R Parthiepan on his latest outing in Malayalam cinema and his directorial venture
Parthiepan is shuttling between Kochi and Chennai these days. He has a slew of Malayalam films lined up this year (Escape from Uganda, Bad Boys and Veerakkal Daivangal) not to forget his first directorial venture in the state –Wifi Alla Bharya. And if that is not enough, his next release, Jannal Oram, is also a remake of the super hit Malayalam movie Ordinary, that starred Kunchako Boban and Biju Menon. Even as he dons the role of the flirtatious bus conductor who spouts Palghat Malayalam (played by Biju Menon) in the film, the director-actor is excited about experimenting with a new slang for the first time in his career. “Unlike other actors, I have never experimented with a different slang other than my Coimbatore Tamil all these years. This time, I speak in the Tirunelveli slang and it was tough initially as I don’t rehearse as a rule. Though I had a tutor for help, I felt like a Hindi actor doing a Tamil film,” he laughs.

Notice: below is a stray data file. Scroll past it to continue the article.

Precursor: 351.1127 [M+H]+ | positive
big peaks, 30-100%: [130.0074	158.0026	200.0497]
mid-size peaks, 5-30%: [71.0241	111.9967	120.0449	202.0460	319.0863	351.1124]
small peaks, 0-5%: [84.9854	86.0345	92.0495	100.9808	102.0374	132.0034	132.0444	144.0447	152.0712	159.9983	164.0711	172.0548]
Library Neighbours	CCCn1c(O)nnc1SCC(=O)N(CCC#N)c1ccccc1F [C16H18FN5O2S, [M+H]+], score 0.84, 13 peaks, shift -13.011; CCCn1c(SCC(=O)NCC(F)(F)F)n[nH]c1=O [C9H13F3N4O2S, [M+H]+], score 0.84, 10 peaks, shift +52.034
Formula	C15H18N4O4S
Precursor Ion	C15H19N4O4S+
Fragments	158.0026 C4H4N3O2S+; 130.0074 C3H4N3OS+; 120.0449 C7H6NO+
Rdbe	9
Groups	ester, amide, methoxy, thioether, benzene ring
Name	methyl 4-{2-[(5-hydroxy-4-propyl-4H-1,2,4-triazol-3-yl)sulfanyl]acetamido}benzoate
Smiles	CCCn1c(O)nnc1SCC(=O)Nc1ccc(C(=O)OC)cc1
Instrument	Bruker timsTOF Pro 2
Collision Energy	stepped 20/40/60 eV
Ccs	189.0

Simple and effective
He has made sporadic appearances in Malayalam in 2001(Narendran Makan Jayakanthan Vaka) and 2011(Melvilasam). But this time, it looks like he is in for a longer innings. In the upcoming Escape from Uganda, said to be the first movie extensively shot in the country, the actor plays an Uganda-based Tamilian who charts the heroine’s (Rima Kallingal) escape to India. “There is a simplicity in Malayalam cinema and they narrate it beautifully. In fact, coincidentally, I am told that when the makers thought of a Tamil remake, I was the unanimous choice. I am planning to release Escape from Uganda in Tamil as well,” he tells me. After a brief hiatus, the actor is donning the director’s hat with Thirakkadhai, Vasanam, Iyarkkam. Not giving away much of the storyline, Parthiepan says it’s based on filmmaking, featuring fresh faces. From Pudhiya Paadhai, Housefull or Pachakuthirai, his films have always taken a stand on the flawed socio-political system in the country. “I don’t do it consciously but it is something that is part of me,” he says.
Two decades and 54 films later, the actor says he is all for the latest trend of low budget new-age films. “With these come new actors and directors who aren’t afraid to experiment. It’s welcoming as we have always relied on a set of technicians and huge budgets to bring out a film. We need to connect with the audience. Budget and success has no link whatsoever,” he feels. Contrary to popular belief he doesn’t think stars are necessary to make films. “Stardom is mostly useful for the producer and distributor. I think once you turn into a star, you can’t do all the films you would want to, as you have an image to live up to. Rajnikant cannot imagine doing a Mullum Malarum now. I have always followed the path less traveled. It has worked both ways,” says the actor.
— Neelima Menon